Hormones Do What?: How Hormone Replacement Therapy (HRT) Impacts the Menstrual Cycle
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Hormones Do What?: How Hormone Replacement Therapy (HRT) Impacts the Menstrual Cycle

by Guest Blogger
Hormones Do What?: How Hormone Replacement Therapy (HRT) Impacts the Menstrual Cycle

Hormone Replacement Therapy (HRT) has a variety of uses, and is often used by transgender and non-binary humans to help them experience gender-affirming physical changes. Hormones do a lot in our bodies, influencing everything from hair growth (or loss), sex drive, and mood, to fat distribution and the menstrual cycle. This post addresses some of the common questions that people have about HRT and the menstrual cycle, including information about both feminizing and masculinizing hormones. If you're curious about how hormone replacement therapy impacts the menstrual cycle, read on!

If you have other questions about HRT, you can speak with a care provider (often a therapist or a general care practitioner can help get you started or point you in the right direction) or talk to others who have experienced hormonal transition (try a Facebook group, a gender doula, or local/national/global organizations that serve trans individuals).

Feminizing vs. Masculinizing Hormones

There are a variety of HRT regimens that people use to achieve gender-affirming effects. Different people want different things from their HRT and so type and dose of hormone treatment will vary from person-to-person. Gender is truly a spectrum, a galaxy, and labels like "masculine" and "feminine" aren't all that helpful. Thick or coarse hair can be feminine, soft skin can be masculine, and so on. However, when hormones are classified as "feminizing" or "masculinizing", that generally means that feminizing hormones are taken by people who were assigned male at birth or have testosterone-dominant hormones in their system and that masculinizing hormones are taken by people who were assigned female at birth or have estrogen-dominant hormones already in their body.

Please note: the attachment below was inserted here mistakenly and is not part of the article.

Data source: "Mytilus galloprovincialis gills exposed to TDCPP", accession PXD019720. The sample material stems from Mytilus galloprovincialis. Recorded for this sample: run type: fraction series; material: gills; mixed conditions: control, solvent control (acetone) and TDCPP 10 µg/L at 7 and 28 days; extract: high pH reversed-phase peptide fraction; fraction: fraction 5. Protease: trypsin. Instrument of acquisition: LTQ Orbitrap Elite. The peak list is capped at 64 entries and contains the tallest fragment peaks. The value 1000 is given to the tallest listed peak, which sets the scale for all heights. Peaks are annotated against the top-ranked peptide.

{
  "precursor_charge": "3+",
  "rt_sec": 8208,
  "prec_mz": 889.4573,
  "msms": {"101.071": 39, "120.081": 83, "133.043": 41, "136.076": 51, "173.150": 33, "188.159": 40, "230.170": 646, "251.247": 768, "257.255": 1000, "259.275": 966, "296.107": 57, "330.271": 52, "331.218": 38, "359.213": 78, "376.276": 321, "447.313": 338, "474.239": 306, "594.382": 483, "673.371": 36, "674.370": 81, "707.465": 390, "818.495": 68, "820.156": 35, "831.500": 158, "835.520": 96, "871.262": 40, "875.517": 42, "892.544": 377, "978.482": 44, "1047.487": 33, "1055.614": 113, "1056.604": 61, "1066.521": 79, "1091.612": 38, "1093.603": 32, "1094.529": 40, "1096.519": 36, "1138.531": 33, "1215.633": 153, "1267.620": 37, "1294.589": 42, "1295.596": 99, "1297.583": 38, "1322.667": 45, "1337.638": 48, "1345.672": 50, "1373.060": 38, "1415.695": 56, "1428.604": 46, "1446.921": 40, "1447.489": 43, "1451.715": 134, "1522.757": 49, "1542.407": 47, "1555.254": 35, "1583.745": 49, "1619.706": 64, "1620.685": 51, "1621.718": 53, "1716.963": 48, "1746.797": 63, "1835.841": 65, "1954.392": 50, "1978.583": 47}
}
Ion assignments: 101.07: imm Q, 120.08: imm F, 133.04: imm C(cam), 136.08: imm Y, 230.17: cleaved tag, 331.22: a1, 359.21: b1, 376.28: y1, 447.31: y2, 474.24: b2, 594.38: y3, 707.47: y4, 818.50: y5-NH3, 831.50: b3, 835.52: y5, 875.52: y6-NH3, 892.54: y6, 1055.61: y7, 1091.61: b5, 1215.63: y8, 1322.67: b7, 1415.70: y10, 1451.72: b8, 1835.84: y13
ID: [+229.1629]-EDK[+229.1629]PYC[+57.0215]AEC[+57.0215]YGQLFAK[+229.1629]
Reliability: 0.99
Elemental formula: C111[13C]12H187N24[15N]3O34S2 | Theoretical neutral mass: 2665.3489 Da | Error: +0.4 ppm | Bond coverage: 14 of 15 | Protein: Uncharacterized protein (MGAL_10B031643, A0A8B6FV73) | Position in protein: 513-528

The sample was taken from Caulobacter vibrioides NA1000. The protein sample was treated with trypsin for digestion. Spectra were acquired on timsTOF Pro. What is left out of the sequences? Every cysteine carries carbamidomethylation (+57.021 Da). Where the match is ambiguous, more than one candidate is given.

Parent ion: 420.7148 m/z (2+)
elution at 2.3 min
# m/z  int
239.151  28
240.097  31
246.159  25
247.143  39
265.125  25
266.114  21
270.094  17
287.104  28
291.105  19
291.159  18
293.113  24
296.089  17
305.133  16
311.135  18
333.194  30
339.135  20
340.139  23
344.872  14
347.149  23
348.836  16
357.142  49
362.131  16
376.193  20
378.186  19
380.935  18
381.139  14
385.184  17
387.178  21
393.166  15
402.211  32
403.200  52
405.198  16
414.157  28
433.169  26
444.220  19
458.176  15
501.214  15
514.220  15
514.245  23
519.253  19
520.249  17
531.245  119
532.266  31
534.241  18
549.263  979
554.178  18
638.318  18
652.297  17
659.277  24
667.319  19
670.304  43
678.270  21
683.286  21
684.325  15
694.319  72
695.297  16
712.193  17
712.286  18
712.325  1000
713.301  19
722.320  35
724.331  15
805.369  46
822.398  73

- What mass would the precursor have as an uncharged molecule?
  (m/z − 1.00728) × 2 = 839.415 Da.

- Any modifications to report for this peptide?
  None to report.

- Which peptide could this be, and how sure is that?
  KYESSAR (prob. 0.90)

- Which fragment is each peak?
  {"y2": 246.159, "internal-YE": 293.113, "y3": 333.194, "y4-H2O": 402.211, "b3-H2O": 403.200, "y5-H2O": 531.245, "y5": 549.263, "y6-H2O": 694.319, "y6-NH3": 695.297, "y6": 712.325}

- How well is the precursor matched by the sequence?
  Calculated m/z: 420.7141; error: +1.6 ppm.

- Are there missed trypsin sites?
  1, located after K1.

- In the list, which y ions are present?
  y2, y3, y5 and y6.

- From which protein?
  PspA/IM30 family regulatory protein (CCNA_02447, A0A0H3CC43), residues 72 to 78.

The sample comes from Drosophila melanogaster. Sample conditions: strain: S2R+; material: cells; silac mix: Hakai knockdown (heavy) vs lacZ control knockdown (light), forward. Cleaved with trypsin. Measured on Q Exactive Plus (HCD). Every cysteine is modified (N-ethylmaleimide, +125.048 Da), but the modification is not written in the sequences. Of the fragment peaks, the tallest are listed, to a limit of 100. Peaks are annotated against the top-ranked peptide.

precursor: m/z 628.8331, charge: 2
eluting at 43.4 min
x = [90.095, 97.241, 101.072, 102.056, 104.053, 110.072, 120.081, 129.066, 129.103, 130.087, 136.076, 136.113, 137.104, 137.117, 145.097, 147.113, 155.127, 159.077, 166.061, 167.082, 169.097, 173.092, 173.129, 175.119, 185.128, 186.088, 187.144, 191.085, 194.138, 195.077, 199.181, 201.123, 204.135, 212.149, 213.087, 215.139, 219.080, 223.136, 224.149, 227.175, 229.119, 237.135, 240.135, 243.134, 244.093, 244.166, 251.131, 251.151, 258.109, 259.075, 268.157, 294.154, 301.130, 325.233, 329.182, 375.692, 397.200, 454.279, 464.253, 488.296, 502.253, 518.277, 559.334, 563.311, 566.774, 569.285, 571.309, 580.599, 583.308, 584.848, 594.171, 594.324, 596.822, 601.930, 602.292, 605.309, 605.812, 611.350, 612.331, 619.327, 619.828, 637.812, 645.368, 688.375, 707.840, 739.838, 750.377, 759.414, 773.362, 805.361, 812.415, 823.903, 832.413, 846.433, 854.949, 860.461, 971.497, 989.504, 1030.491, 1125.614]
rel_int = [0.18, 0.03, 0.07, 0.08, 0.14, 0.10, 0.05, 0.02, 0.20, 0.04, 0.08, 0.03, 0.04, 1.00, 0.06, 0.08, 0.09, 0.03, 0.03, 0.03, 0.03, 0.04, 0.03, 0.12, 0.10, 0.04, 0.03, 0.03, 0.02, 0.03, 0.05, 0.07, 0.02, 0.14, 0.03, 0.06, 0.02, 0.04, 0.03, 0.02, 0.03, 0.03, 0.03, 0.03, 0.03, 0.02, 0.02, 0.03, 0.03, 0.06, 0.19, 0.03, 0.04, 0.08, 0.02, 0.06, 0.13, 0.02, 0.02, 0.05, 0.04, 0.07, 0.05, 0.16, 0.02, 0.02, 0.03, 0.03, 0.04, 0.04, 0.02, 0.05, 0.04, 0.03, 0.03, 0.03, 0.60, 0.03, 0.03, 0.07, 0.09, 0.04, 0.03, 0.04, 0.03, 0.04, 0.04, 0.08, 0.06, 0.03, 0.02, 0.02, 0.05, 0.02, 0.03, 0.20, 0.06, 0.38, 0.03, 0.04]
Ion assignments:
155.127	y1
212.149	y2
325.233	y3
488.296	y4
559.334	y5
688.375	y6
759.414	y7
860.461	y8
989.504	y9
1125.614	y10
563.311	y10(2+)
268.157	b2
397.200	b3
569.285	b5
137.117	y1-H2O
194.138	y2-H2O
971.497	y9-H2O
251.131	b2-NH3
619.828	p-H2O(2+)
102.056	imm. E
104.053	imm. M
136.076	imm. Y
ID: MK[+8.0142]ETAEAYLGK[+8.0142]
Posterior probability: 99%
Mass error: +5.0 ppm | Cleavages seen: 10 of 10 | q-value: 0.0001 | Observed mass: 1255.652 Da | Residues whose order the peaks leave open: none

Feminizing hormones often include several drugs or hormones, including anti-androgens or testosterone blockers that decrease the body's production of testosterone as well as estrogen that will support the body in things like fat redistribution, breast growth, softer skin, smaller pores, slower growth of body hair, genital change, etc.

Masculinizing hormones typically just consist of testosterone, which supports the body in facial and body hair growth, increased muscle mass, vocal changes, body fat redistribution, etc. 

Care providers may recommend progesterone in addition to other HRT for both people taking both feminizing and masculinizing hormones. For people looking to develop breasts, progesterone can cause additional breast growth, and for people seeking to stop a menstrual cycle, progesterone can help suppress ovulation and menstruation.

That brings us to the effects of HRT on the menstrual cycle. Some people wonder whether feminizing hormones can cause a menstrual cycle for transfeminine people and non-binary humans who were assigned male at birth. Unfortunately for the folks who hope this to be true, this isn't possible. To understand why not, as well as to understand more about the effects of masculinizing hormones on the menstrual cycle, let's take a look at what a body needs to have a menstrual cycle.